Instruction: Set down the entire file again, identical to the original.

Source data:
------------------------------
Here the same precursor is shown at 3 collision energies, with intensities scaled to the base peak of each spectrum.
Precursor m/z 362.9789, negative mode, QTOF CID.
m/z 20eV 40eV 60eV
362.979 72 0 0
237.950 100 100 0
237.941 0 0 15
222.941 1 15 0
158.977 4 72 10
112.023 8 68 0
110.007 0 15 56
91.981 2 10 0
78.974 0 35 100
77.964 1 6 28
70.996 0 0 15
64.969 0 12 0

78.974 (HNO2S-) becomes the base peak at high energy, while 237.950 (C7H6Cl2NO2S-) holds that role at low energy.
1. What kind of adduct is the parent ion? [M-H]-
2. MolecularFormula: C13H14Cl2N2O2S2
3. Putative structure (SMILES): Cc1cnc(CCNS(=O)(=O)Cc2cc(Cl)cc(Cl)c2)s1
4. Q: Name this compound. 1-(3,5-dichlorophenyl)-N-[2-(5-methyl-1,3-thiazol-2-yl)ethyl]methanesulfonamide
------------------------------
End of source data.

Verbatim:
Here the same precursor is shown at 3 collision energies, with intensities scaled to the base peak of each spectrum.
Precursor m/z 362.9789, negative mode, QTOF CID.
m/z 20eV 40eV 60eV
362.979 72 0 0
237.950 100 100 0
237.941 0 0 15
222.941 1 15 0
158.977 4 72 10
112.023 8 68 0
110.007 0 15 56
91.981 2 10 0
78.974 0 35 100
77.964 1 6 28
70.996 0 0 15
64.969 0 12 0

78.974 (HNO2S-) becomes the base peak at high energy, while 237.950 (C7H6Cl2NO2S-) holds that role at low energy.
1. What kind of adduct is the parent ion? [M-H]-
2. MolecularFormula: C13H14Cl2N2O2S2
3. Putative structure (SMILES): Cc1cnc(CCNS(=O)(=O)Cc2cc(Cl)cc(Cl)c2)s1
4. Q: Name this compound. 1-(3,5-dichlorophenyl)-N-[2-(5-methyl-1,3-thiazol-2-yl)ethyl]methanesulfonamide